"Hydroelectric generation is our nation’s largest producer of renewable power, so we need to ensure the systems that support this integral resource are operating efficiently and reliably while keeping environmental and sustainability concerns at the top of our minds," said Richard Boyd, vice president of Siemens Transformers US. "Our goal in working with the Bureau of Reclamation and Yellowstone Electric Co was to address these issues, and we’re proud that our new ester fluid transformers will enhance the integral power infrastructure for the dam and do so in the most environmentally conscious way possible."

Ester insulation

Sustainability and biodegradability are significant concerns for any modern power operator. Ester-insulated power transformers, derived from alternative oils, offer significant environmental benefits to the petroleum-based mineral counterparts typically used in power generator step-up (GSU) transformers. The ester fluid is fully biodegradable, and operates at a much higher flash point which results in a lower fire risk

As seen below, ester fluid has a fire point which is double that of mineral oil. Natural ester fluid is classified by Underwriters Laboratories and FM Global as a "less flammable fluid", and is also classified as a K Class fluid (low-fire hazard liquid.) With these improved fire safety parameters, installation of the transformers is simplified with respect to fire suppression systems or wall clearances.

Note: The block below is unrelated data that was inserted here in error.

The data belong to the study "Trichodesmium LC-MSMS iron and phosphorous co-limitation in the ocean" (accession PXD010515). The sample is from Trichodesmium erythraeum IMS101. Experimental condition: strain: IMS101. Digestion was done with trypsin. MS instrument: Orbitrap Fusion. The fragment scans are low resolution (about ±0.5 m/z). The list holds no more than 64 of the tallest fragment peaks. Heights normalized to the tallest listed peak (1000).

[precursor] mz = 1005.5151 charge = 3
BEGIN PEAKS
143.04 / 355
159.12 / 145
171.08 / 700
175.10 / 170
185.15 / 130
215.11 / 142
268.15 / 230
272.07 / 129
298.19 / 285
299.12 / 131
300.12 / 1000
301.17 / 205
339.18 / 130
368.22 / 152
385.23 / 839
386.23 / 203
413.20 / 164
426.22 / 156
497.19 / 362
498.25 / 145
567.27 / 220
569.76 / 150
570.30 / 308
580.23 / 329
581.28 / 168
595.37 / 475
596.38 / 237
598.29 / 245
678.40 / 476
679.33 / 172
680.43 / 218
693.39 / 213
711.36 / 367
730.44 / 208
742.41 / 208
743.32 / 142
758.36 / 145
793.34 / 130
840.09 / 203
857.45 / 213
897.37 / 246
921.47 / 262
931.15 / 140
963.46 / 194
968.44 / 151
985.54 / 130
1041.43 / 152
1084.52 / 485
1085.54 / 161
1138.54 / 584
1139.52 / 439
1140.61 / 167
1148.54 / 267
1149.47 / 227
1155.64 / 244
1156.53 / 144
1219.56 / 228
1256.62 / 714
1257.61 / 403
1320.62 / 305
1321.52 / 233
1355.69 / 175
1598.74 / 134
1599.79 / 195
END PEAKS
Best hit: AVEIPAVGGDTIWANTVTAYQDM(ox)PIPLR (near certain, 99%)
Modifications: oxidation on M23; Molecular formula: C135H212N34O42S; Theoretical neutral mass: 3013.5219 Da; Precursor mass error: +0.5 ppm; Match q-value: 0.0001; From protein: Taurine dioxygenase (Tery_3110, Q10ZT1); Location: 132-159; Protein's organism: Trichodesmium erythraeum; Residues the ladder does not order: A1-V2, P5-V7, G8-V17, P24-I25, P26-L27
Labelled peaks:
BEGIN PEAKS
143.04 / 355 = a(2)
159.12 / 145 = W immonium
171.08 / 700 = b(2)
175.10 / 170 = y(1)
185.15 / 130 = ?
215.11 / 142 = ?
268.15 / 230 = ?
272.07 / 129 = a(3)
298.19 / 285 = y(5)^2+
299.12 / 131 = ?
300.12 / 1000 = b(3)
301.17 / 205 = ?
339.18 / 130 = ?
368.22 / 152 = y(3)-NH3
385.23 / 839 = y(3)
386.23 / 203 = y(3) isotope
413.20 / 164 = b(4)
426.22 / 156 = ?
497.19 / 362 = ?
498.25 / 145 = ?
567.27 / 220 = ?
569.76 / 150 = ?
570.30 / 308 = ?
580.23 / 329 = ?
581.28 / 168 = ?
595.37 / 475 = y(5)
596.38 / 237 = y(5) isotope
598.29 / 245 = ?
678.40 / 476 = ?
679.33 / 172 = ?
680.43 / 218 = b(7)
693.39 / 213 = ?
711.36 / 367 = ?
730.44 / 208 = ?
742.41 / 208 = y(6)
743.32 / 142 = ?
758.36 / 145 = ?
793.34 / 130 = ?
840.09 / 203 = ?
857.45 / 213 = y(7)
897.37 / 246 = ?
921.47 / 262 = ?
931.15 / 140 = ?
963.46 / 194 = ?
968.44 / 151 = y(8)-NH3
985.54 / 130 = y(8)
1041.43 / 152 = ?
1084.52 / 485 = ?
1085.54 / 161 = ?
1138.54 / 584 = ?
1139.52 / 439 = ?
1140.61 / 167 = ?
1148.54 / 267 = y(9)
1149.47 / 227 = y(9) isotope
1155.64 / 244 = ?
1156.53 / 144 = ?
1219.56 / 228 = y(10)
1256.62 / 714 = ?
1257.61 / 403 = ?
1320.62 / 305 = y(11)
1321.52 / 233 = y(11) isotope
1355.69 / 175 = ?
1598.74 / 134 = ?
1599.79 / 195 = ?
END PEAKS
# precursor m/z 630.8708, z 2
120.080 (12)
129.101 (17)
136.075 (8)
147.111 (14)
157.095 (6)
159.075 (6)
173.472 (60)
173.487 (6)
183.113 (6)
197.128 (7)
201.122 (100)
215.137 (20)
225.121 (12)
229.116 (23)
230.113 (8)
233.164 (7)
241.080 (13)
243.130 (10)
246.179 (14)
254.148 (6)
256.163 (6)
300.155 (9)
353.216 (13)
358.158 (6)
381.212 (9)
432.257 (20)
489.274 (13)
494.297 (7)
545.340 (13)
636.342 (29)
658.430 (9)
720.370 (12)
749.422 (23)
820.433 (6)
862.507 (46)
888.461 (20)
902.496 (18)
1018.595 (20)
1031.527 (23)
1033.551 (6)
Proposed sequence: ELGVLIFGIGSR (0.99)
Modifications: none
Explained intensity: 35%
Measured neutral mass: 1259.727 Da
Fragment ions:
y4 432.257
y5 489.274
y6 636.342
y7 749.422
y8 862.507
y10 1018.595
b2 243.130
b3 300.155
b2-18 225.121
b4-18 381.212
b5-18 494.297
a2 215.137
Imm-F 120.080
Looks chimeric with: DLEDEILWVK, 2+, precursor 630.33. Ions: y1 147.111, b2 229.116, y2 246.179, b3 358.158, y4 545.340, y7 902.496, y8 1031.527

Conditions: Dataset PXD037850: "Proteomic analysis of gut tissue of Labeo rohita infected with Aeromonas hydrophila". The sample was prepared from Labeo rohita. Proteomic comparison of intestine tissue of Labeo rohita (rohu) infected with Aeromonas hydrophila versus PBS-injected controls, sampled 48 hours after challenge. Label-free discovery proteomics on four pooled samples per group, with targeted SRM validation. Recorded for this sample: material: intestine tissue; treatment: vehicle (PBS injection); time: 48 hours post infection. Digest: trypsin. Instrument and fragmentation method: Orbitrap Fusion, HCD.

• Ester (K-fluids): Flash point [oC] min. 260; Fire point [oC] min. 300
  • Mineral Oil: Flash point [oC] min. 150; Fire point [oC] min. 170

In addition to its fire-resistant properties, ester fluids can dissipate in water quickly if necessary. The natural ester liquids, since they are made from plant seed oils, are processed from their naturally saturated condition (chemically stable but high viscosity) into single, double and triple unsaturated fatty acids (lower viscosity but unstable in oxidation). Therefore, the fluid remains stable for electrical operation in the sealed transformer but quickly breaks down (oxidises) if there is spillage into the external environment (see chart below.) It can be seen that ester fluids will dissipate in the environment in a matter of a few days, whereas mineral oil would have essentially unlimited residency if spilled into waterways.